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Publication numberUS7321609 B1
Publication typeGrant
Application numberUS 10/675,185
Publication dateJan 22, 2008
Filing dateSep 30, 2003
Priority dateSep 30, 2003
Fee statusLapsed
Publication number10675185, 675185, US 7321609 B1, US 7321609B1, US-B1-7321609, US7321609 B1, US7321609B1
InventorsMerle L. Keller, Dale D. Fonnesbeck, Kenneth C. Bark, Randal R. Sylvester
Original AssigneeKeller Merle L, Fonnesbeck Dale D, Bark Kenneth C, Sylvester Randal R
Export CitationBiBTeX, EndNote, RefMan
External Links: USPTO, USPTO Assignment, Espacenet
System and method for detecting PN code phase
US 7321609 B1
Abstract
A system for verifying composite pseudo-noise (PN) encoded signals. The system provides at least three PN component codes, wherein the at least three PN component codes are relatively prime. The system partially correlates a received PN composite encoded signal with a first minor epoch derived from the at least three PN component codes. The system searches for phase alignment of the received PN composite encoded signal with a second minor epoch derived from the at least three PN component codes. The system correlates the received PN composite encoded signal with a receiver PN composite code phase when the first minor epoch and the searched second minor epoch are separated by a predetermined phase.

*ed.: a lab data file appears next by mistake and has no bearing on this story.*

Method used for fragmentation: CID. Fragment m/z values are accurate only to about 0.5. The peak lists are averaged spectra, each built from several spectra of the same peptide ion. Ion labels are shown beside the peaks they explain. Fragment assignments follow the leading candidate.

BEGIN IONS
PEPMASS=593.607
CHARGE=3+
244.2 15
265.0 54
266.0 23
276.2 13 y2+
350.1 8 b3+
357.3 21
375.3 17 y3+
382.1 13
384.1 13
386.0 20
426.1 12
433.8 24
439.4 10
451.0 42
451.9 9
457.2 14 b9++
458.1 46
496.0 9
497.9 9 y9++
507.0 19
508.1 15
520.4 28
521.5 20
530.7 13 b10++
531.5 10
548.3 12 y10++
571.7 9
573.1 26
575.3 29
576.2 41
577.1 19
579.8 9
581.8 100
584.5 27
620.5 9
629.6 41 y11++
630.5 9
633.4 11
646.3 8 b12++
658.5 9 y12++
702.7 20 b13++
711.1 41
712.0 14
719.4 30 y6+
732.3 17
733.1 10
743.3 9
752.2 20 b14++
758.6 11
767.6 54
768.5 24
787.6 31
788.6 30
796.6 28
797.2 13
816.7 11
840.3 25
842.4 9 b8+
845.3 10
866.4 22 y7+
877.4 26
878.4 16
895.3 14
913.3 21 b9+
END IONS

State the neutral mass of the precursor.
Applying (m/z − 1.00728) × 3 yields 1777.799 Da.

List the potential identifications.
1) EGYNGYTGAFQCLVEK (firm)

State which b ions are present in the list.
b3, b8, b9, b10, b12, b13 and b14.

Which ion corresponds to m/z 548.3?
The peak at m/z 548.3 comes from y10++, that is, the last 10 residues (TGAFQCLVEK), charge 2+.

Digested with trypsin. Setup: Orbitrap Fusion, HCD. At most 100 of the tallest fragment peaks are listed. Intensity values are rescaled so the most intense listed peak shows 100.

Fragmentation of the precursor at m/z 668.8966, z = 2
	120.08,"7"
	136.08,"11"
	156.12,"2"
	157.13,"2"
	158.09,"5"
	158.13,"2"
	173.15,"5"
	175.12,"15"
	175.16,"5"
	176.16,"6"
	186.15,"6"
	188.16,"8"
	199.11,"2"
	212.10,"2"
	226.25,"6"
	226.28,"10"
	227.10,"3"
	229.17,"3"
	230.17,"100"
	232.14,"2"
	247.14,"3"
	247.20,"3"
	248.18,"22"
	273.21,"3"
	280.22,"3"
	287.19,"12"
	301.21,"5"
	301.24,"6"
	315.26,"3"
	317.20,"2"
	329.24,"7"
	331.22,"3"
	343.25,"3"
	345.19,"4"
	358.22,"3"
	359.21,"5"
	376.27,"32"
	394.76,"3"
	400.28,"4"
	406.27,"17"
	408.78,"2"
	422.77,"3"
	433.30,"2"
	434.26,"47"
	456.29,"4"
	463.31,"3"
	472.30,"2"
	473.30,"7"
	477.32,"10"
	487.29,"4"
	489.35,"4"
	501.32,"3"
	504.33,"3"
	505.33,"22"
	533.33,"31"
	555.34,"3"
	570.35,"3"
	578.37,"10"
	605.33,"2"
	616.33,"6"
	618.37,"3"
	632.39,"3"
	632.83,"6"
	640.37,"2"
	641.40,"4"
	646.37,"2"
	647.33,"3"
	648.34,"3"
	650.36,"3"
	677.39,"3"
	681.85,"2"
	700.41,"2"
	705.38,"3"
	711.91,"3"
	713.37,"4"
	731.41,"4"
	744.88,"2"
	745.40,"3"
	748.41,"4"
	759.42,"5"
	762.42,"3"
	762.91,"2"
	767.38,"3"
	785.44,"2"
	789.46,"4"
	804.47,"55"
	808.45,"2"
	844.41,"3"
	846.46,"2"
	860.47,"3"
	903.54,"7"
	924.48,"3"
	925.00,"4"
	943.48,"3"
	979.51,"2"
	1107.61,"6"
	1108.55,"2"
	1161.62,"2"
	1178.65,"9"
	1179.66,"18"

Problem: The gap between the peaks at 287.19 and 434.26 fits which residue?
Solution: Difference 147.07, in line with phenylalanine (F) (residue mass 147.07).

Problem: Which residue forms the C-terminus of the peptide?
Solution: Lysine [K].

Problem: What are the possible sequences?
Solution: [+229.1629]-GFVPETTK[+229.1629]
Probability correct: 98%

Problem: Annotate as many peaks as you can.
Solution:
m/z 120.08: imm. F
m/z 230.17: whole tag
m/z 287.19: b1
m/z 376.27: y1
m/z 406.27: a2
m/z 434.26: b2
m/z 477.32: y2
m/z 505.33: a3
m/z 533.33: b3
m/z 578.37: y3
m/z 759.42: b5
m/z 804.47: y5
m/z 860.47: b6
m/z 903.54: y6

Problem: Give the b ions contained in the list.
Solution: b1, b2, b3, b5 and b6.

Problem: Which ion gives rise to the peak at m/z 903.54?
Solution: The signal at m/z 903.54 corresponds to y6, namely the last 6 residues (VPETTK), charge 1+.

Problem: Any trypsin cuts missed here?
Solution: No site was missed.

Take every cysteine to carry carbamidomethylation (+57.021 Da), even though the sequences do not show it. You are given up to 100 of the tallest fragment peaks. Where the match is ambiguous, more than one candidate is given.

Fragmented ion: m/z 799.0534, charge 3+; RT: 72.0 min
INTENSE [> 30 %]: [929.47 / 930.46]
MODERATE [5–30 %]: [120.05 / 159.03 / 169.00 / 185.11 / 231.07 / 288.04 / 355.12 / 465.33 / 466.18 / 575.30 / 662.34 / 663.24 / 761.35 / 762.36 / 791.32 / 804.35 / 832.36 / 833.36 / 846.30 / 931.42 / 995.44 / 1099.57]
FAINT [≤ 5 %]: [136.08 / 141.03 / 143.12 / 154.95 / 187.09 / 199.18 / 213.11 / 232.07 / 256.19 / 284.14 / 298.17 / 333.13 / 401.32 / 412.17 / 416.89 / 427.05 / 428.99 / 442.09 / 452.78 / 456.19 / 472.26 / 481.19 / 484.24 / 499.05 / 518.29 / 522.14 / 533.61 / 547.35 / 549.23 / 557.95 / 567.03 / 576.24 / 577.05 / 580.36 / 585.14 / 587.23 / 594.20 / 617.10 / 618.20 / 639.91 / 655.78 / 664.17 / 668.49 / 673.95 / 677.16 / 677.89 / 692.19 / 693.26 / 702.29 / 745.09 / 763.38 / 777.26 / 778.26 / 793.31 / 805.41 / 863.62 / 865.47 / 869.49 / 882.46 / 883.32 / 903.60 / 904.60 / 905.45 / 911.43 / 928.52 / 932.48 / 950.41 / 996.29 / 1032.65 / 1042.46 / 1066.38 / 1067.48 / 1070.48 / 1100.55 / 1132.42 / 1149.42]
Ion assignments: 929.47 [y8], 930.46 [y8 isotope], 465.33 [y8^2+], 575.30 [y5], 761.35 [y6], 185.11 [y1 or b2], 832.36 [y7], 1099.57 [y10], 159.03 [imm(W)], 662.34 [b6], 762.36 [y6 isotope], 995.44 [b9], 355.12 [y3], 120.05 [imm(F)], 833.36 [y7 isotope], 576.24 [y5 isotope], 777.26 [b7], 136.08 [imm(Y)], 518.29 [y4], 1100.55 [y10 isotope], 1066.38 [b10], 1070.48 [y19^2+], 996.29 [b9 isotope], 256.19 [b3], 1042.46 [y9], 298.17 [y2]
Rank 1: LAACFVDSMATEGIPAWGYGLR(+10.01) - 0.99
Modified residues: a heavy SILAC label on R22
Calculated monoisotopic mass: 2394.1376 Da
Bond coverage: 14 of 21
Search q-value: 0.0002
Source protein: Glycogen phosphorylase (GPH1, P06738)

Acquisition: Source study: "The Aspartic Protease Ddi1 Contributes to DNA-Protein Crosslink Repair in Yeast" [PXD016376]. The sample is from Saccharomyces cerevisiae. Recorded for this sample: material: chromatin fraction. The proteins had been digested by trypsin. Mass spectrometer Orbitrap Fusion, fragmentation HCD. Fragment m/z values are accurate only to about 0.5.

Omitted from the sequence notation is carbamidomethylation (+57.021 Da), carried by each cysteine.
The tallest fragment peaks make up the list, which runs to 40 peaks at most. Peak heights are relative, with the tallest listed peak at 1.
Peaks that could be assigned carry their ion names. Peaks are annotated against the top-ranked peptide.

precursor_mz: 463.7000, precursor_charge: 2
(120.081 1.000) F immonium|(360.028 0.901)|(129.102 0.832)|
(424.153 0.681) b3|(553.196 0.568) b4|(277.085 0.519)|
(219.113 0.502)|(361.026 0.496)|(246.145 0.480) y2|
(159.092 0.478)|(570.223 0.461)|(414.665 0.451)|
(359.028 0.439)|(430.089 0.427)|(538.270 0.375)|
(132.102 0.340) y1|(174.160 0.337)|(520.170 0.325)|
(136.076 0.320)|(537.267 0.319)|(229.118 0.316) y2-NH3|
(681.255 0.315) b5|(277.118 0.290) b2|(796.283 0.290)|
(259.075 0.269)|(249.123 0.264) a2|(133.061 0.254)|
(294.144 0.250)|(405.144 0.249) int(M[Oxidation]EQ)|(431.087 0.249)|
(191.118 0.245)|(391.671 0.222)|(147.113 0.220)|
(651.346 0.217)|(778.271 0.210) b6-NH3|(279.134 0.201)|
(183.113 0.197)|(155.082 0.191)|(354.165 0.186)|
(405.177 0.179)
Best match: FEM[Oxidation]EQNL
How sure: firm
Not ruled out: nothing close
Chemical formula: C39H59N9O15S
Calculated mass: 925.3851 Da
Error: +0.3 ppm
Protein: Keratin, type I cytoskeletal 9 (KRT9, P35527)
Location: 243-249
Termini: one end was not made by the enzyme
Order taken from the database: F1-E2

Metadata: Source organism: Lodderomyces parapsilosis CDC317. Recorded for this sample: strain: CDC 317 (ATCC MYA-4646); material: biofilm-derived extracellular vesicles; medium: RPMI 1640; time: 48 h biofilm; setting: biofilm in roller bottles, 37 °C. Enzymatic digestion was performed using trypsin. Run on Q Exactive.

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Claims(20)
1. A receiver for acquiring composite pseudo-noise (PN) encoded signals, the receiver comprising:
a receiver demodulator wherein the receiver demodulator is adapted to generate a normalized epoch autonomous phase (NEAP), wherein the NEAP comprises the form:

(N XY X Y)MOD(L X Z)=L X
wherein Nxy=integer number of LxLy epochs of interests, and L(PN..*PN...)=epoch length of PN component codes;
a first receiver clock generator;
at least three first receiver pseudo-noise (PN) component code generators coupled to the first receiver clock generator;
a receiver logic combiner coupled to the at least three first receiver PN component code generators, the receiver logic combiner adapted to generate a local epoch symmetrical composite PN code, wherein the local epoch symmetrical composite PN code comprises at least three PN component codes; wherein the at least three PN component codes are relatively prime.
2. A receiver as in claim 1 wherein the at least three first receiver pseudo-noise (PN) component code generators comprise four first receiver PN component code generators.
3. A receiver as in claim 1 wherein the receiver demodulator is adapted to generate a normalized epoch autonomous phase (NEAP), wherein the NEAP comprises the form: